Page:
Outside of Assassin’s Creed and some strategy games, the French Revolution is woefully underrepresented as a time period within videogames. With intrigue, social upheaval and all those heads being chopped off, it ticks all the boxes for a great potential setting. Polyslash are attempting to shed more light on the French Revolution, with their judicial simulator We The Revolution.
For more intriguing indies, check out our list of the PC’s best indie games.
In the same vein of games like Papers, Please, This is the Police and the upcoming Need to Know, We The Revolution tasks players as a judge of the Revolutionary Tribunal who must preside over cases during The Reign of Terror. With counter-revolutionaries, criminals, innocents and political enemies being hauled up to the dock, it is your job to pour over case files, examine evidence and judge if a person has a date with Madame Guillotine.
As aristocrats, revolutionaries and regular Parisians face your judgement, the player has a massive sway over the direction of not only the Revolution, but the French legislature. With so much power at your fingertips, you could try upholding justice or you could give into political gamesmanship, sending anyone who dare question you to the chopping block. Your actions will not go unnoticed however, as your opponents can attack your family, rally revolutionaries against you and see to your meeting with the guillotine.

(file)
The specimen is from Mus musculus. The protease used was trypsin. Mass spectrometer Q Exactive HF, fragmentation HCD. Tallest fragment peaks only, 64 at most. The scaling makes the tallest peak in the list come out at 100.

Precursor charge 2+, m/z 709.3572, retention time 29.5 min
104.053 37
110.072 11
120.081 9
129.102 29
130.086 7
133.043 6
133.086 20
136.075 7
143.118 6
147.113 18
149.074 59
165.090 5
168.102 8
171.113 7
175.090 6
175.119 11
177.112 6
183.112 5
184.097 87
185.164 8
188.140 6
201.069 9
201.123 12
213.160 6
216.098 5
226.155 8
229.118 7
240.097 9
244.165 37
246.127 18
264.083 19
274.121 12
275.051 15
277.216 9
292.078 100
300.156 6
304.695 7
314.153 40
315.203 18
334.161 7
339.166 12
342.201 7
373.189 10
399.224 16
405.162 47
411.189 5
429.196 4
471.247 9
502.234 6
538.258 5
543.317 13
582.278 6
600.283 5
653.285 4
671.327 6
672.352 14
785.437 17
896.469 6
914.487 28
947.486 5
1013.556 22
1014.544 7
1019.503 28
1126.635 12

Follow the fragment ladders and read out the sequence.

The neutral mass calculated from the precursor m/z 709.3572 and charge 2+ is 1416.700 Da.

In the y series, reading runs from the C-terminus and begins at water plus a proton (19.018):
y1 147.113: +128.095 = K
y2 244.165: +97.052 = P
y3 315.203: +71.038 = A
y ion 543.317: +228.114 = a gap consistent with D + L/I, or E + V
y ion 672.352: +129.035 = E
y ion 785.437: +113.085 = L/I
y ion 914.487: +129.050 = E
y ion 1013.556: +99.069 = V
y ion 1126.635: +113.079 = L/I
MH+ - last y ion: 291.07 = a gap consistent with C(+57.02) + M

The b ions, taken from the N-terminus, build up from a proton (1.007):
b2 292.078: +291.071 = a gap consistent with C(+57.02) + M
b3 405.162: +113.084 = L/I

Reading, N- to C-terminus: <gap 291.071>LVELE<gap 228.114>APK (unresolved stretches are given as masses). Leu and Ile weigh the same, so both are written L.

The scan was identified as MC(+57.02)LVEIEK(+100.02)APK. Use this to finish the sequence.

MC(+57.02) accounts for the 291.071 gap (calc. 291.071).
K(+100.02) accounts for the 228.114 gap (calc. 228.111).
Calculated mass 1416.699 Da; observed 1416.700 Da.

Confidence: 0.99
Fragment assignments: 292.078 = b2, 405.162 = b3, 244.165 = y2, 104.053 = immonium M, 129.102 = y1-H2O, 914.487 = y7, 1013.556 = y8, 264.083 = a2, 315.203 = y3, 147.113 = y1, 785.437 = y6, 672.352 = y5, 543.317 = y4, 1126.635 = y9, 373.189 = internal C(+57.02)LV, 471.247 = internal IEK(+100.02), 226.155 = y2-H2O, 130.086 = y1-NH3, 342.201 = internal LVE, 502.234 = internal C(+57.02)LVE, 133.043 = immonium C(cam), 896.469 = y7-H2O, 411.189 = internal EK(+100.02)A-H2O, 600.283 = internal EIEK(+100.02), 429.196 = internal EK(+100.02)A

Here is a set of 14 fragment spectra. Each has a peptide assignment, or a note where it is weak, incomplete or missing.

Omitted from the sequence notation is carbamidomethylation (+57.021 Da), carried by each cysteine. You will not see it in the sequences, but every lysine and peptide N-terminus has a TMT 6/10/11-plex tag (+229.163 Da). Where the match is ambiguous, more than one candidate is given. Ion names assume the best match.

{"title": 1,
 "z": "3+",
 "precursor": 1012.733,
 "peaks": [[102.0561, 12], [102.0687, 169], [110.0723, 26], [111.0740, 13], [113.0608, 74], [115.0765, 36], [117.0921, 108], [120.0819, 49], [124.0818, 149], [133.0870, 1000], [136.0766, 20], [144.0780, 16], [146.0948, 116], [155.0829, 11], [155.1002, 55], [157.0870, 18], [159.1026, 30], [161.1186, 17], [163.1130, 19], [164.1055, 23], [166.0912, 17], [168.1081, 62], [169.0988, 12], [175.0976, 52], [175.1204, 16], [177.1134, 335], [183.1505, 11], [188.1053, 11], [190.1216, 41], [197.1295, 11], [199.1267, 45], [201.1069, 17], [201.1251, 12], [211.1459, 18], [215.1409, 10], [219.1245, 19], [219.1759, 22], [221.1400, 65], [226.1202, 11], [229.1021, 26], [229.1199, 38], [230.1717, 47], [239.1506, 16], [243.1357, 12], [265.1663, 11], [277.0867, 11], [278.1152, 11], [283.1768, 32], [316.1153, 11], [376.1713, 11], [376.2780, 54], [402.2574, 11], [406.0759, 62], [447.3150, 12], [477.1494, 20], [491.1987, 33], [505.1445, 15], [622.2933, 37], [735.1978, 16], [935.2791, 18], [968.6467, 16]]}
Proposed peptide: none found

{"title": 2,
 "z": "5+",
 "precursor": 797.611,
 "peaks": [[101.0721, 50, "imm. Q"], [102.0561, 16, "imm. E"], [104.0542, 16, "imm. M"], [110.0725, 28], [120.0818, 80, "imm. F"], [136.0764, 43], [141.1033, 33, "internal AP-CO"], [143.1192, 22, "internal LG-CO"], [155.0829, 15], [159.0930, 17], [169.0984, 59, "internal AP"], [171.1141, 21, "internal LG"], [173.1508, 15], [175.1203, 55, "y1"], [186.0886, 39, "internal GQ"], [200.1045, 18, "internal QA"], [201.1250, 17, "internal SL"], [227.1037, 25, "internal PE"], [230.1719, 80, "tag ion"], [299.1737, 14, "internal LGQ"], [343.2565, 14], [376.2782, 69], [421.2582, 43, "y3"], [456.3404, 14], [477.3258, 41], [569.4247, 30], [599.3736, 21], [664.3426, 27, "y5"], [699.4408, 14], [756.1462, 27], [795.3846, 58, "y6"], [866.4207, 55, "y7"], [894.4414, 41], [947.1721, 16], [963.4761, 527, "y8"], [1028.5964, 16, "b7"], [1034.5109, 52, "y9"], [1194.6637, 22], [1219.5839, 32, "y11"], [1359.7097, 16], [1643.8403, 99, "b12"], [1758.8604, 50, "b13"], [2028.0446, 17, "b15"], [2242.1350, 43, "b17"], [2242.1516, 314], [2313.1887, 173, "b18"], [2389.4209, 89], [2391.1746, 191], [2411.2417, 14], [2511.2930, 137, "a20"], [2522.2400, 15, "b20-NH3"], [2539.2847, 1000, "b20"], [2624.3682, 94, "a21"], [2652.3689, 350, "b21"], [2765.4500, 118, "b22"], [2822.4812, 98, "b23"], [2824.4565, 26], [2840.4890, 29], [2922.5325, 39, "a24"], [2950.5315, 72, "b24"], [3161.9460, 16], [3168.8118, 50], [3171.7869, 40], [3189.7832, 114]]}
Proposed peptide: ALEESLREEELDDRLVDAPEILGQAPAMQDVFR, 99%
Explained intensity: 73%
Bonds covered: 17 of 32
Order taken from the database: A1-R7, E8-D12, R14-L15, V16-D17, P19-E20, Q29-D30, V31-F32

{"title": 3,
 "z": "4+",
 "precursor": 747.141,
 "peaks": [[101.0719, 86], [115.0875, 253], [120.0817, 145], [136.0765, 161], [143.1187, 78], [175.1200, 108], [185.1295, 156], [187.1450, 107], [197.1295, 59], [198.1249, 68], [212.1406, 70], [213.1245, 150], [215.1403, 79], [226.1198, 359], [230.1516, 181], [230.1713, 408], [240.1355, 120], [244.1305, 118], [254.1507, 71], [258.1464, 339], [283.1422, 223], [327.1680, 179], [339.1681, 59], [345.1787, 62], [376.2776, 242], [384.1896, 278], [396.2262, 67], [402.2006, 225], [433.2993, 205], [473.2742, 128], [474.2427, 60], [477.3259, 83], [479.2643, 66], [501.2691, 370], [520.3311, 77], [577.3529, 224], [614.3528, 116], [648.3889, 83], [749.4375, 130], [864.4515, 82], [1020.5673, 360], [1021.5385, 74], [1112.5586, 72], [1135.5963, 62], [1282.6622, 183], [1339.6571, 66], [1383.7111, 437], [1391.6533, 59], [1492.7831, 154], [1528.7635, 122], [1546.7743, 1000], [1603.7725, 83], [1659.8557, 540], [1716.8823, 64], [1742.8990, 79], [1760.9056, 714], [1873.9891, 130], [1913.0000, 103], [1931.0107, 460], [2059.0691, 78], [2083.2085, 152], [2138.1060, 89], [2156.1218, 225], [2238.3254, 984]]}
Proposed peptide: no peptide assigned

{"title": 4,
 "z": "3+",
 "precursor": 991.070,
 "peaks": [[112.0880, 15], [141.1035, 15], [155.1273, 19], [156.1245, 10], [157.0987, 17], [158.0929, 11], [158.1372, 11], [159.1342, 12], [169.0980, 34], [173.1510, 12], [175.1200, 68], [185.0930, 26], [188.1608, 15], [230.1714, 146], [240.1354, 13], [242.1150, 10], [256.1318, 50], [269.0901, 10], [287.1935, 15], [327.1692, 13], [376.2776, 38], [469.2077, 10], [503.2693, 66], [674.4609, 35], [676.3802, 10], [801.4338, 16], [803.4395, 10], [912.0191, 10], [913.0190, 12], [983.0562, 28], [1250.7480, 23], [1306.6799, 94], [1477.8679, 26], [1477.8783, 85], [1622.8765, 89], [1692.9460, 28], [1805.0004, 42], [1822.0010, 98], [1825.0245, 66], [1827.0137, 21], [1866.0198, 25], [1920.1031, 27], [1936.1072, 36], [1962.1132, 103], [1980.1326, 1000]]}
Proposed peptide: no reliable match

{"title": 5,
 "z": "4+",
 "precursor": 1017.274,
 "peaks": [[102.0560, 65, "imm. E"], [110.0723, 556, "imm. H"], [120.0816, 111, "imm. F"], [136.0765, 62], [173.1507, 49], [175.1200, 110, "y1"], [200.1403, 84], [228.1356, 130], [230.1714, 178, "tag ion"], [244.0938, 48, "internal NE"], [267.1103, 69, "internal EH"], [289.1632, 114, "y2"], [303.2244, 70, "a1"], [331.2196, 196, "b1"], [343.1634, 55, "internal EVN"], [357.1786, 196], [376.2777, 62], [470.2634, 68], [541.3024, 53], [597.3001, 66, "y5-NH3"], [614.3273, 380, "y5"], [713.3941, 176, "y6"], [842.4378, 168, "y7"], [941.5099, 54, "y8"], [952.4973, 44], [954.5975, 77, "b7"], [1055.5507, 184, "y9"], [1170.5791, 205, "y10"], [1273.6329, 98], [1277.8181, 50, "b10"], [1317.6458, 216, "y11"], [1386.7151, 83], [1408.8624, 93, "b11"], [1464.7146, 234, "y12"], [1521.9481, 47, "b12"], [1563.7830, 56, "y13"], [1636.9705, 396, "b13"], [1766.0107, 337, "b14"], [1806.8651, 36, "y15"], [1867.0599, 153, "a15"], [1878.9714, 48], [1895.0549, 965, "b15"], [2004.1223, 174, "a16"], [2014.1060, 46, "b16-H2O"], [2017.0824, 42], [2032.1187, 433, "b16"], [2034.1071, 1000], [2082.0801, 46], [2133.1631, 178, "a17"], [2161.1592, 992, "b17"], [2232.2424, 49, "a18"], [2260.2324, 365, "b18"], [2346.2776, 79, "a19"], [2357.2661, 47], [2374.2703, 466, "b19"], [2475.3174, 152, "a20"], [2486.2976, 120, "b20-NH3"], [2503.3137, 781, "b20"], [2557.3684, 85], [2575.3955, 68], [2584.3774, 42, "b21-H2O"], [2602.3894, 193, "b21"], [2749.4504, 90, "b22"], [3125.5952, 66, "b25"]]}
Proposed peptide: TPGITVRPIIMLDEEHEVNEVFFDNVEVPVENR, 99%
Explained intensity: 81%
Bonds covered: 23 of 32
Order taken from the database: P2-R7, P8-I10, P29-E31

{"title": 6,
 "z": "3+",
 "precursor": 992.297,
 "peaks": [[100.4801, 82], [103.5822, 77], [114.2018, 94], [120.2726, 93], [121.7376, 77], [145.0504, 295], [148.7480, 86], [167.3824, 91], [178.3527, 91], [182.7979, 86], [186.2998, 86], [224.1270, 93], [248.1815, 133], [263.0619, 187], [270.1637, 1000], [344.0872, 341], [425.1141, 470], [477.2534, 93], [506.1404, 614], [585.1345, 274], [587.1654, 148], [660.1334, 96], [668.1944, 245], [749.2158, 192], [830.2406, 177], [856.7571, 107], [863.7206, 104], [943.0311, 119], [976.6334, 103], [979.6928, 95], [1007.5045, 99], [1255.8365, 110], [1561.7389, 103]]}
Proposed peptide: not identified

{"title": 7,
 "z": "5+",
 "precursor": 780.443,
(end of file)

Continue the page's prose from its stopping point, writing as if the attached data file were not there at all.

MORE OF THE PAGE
“Thanks to such tools as the intrigue-building system, the player will feel they have tangible influence over their surroundings – the city, their family, the citizens, and, most significantly, their political enemies.” says game designer Patryk Polewiak We want the player to feel the emotional impact of reaching for power in Paris blazing with Revolutionary fire.”
We The Revolution poses some hard hitting moral questions, as players must balance potentially pacifying the Revolution with keeping their family safe from the end of a bayonet. Polyslash currently predict We The Revolution to launch on Steam in winter 2017, so get reading through your law textbooks in readiness.